The last two years have seen the conversation rapidly and very publically move towards an acceptance and understanding of mental health issues. With approximately over 50% of people waiting over 3 months for talking therapies, both the NHS and insurance firms are increasingly looking for scalable solutions that can have an actual lasting impact as more people are reaching out for help.
As a result, one of the key trends in the mental health space is now on boosting resilience; the key factor proven to reduce the likelihood of developing mental health issues. It is about prevention rather than cure.
With a plethora of apps out there, there is the continual risk that some of the tech and mindfulness apps built to help people with mental health can do more harm then good for the simple reason that very few of the tech solutions are conceptualized and built out by mental health practitioners, who have been at the forefront of treating patients.
This is what makes apps like eQuoo so unique and potential game-changers in this space: based on real-time research, it is focused on building resilience in its users and designed from inception by Founder, Silja Litvin, who completed her masters in clinical psychology at the leading German University LMU, and went on to clinical training as a Systemic Family Practitioner after working with North East London NHS Foundation Trust in London and seeing patients privately. Litvin still practices and has a few pro-bono clients that she works with to stay connected with therapy whilst building out the app. eQuoo has been through a qualitative trial and it’s positive results have triggered the setup of a clinical trial with UCL University in London the next few months.
Seeing patients quickly made Litvin realize “even if I worked myself to the bone, 8 clients 5 days a week, I would only be able to reach a very small amount of people. In the UK, Europe, and the US, only 35% are getting mental health care, in other countries, it’s much worse.”
The average mental health app has jump-off rates between 75 – 90%. This means that many of the apps are in reality completely ineffectual, as people are not sticking to mobile therapy. To stick with any kind of therapy you need motivation and drive which is deeply impaired by mental illness making it that much harder for these apps to have a positive long-lasting impact.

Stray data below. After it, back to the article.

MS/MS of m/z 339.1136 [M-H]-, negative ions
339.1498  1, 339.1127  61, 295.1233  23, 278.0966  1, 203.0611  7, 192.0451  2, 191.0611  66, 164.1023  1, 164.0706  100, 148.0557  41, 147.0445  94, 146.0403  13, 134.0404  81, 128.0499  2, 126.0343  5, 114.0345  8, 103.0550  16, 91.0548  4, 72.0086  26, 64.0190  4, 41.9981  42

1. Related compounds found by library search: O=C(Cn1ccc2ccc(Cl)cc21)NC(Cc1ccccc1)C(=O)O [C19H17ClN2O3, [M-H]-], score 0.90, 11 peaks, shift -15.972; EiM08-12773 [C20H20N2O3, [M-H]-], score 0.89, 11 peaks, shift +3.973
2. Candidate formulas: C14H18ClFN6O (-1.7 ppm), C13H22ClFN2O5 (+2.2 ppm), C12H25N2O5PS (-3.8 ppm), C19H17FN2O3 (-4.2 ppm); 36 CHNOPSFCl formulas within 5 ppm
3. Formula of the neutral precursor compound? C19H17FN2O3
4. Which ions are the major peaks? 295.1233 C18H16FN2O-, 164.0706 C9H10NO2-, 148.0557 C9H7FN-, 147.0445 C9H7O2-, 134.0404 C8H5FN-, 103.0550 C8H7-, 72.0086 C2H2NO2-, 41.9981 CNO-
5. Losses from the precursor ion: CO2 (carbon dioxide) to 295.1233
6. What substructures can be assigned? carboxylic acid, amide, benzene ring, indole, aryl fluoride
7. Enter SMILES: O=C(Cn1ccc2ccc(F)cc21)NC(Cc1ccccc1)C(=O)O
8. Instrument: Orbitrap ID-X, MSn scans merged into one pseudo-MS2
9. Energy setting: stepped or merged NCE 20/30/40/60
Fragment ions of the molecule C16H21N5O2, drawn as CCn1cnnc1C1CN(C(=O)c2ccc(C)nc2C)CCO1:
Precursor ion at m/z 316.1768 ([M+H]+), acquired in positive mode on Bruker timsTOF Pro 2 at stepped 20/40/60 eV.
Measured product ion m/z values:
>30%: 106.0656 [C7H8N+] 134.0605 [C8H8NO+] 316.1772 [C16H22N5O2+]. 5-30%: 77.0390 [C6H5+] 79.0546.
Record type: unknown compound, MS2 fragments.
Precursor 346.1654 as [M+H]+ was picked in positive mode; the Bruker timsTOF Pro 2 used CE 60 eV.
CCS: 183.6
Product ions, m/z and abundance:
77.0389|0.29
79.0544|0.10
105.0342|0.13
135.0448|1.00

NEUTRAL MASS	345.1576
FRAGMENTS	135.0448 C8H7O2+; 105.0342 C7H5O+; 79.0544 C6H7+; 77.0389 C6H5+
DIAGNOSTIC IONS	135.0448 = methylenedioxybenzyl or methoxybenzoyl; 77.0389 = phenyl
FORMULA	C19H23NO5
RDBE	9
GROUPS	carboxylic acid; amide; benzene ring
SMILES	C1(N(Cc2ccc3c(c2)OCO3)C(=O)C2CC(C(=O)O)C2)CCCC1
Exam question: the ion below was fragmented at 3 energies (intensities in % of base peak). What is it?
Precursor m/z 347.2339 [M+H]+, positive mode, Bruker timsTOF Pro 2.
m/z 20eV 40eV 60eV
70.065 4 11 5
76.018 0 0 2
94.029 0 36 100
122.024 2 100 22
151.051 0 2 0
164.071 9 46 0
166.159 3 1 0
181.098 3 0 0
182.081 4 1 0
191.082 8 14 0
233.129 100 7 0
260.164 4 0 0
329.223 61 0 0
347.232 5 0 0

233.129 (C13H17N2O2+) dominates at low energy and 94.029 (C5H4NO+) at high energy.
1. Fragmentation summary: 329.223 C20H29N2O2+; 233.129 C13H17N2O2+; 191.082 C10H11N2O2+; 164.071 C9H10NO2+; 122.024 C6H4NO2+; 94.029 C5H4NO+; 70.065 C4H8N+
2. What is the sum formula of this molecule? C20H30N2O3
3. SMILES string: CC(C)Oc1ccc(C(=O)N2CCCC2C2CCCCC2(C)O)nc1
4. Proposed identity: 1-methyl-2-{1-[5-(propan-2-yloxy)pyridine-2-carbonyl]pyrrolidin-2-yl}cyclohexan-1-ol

The first version of eQuoo attempts to combat this and builds resilience by teaching psychological skills through taking the know-how of the gaming industry to wrap resilience up in a fun game, targeted at young adults aged 18-29. Working with a group of psychologists, game developers, storytellers to make the game as engaging as possible Litvin explains “Having success with mental health prevention programs is quite hard: most people don’t know and care enough about mental health to go out of their way and work on resilience until it’s too late.”
So how does it work?
In eQuoo you learn 2 psychological skills per level, skills like Generalisation, something we all do but is a typical symptom of depression when it gets out of balance: you take a situation and generalize it to your whole life. Example: one person doesn’t like you, ergo you’re unlikeable. After learning 2 such skills, you open an interactive story game, where you need to use the skills to level up and earn coins. When you learn something in an unexpected and fun way you release dopamine, which triggers 2 things: 1) You get a fun feeling of excitement and enjoyment and 2) it’s like a post-it note for the brain meaning that you’re much more likely to remember it at a later stage. Practicing the skill then in the game embeds it deeper in your memory, making it readily available for when you’re in a real-life emotionally and mentally stressful situation.
However, by nature, gaming apps are built to be addictive. One of the proven causes of mental health issues is an addiction to technology rather than just use of technology. So how does Litvin answer this? “One of the reasons young adults retreat into media is because real life communication is ‘hard’: they don’t feel they have the skills they need to build relationships. eQuoo empowers the players with a psychological ‘toolset’, and 82% of our players say they use the skills they learned in the week after learning them in the game. We will also have a fail-safe that gently cuts off a player exhibiting addictive behavior in the game to keep them from abusing eQuoo when we make the game longer.”
Launched in July 2018 and organically grown to over 10,000 downloads eQuoo has won multi awards including at The EUROPAS, [email protected] On Tour. Importantly, eQuoo received a top score by ORCHA, the UK’s leading health app assessment platform and have teamed up with some of the most respected mental health charities such as Mental Health America and Minds Ahead. Free to play, eQuoo offers in-app purchases at £0.99 a skill package where you can practice the skills in depth. Silja and her team are currently going through TechStars in Berlin and are raising an initial seed round after bootstrapping the game for half a year.
With the support of one of the worlds leading accelerators, Litvin may very well be able to fulfill her and her teams dream of bringing resilience and mental well-being into every young persons reach.